Actually, this apparently comes from Dell's acquisition of Wyse. That is, these guys: http://upload.wikimedia.org/wikipedia/commons/thumb/7/72/WyseTerminal100.jpg/220px-WyseTerminal100.jpg [wikimedia.org] -- the people who *did* do this decades ago. So, I guess, fair enough.

So what are we using for input? (0)

Anonymous Coward | about 2 years ago | (#42611987)

what use is a tiny computer without a way of controlling it?

Re:So what are we using for input? (1)

TheGoodNamesWereGone (1844118) | about 2 years ago | (#42612029)

I wondered the same thing. Lugging around a keyboard would defeat the purpose of portability, so I assume (I of course did not RTFA) it'll be touch-- meaning it'll require touch-enabled screens. I can't see this thing taking off.

After you eat a blue Popsicle treat... (2)

tepples (727027) | about 2 years ago | (#42612075)

Wireless input devices have become a bit blue in the tooth.

Re:After you eat a blue Popsicle treat... (1)

UltraZelda64 (2309504) | about 2 years ago | (#42612735)

Ah, so now we'd have to not only bum someone else's monitor/TV and Internet connection just to get access to our own documents which we're not even carrying with us, but we'll need to carry a keyboard/mouse combo everywhere we go as well and stock up on even more batteries? Wow... this is just getting worse and worse.

I'll just carry get a laptop if I need a portable system, and use a real desktop--with a good old-fashioned, no-nonsense wired keyboard and mouse--for anything halfway serious.

Re:So what are we using for input? (1)

Guy Harris (3803) | about 2 years ago | (#42612313)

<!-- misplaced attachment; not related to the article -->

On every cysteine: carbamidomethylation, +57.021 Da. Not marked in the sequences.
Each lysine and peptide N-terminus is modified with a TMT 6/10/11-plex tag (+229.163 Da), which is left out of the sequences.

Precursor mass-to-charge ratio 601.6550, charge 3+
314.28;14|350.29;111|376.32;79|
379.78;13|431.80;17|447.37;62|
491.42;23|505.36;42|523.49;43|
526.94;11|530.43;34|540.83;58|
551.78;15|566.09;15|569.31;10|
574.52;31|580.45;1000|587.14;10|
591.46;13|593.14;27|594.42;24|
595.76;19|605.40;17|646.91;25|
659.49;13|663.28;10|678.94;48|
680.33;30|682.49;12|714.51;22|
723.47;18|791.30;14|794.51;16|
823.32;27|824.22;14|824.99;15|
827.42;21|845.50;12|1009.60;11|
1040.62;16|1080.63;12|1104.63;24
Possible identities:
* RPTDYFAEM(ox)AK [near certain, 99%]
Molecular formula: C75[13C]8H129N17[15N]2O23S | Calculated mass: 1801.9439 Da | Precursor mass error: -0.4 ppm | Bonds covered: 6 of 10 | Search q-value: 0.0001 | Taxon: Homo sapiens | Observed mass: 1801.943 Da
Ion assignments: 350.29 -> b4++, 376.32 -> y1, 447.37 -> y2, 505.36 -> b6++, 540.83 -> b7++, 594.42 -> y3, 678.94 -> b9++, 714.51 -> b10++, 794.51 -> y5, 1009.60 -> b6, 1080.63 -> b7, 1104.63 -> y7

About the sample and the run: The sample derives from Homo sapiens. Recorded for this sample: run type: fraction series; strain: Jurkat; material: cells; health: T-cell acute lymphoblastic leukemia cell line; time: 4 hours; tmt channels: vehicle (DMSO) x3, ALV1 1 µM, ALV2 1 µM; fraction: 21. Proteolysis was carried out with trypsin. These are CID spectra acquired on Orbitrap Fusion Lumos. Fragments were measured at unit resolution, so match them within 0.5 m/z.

what use is a tiny computer without a way of controlling it?

What, Bluetooth [dell.com] doesn't count?

Two Words... (2)

Rassleholic (591097) | about 2 years ago | (#42612053)

Dumb(er) Terminal

Low bandwidth... (0)

Anonymous Coward | about 2 years ago | (#42612085)

As someone that lives in a low bandwidth/high latency area (Tarawa, Kiribati) I'm consistently frustrated by these technologies - they simply wont work in large parts of the world for a very long time.

It's fine if you are New York or Sydney or London...but in Bairiki it would be useless.

Re:Low bandwidth... (0)

Anonymous Coward | about 2 years ago | (#42612617)

LOL... if you live on some basically unknown small cluster of islands somewhere in the ocean a good distance from a major continent, then I think the least of your worries is a broadband internet connection. And I truly doubt that Dell, an American company, is targeting you anyway.

Your complaint is valid--there are a lot of places with no or poor internet connections throughout the world, including major countries--but that little piece of land surrounded by water, whatever the hell you called it, was a very bad example...

Just plug it in and boom (1)

Osgeld (1900440) | about 2 years ago | (#42612109)

USB-sized self-contained computer revolution has arrived, all you need to take with you is a thumbstick!*

*along with HDTV, Keyboard, Mouse, and pretty damn good internet access since vnc is still a bit draggy on a gigabit lan and subscribe to a service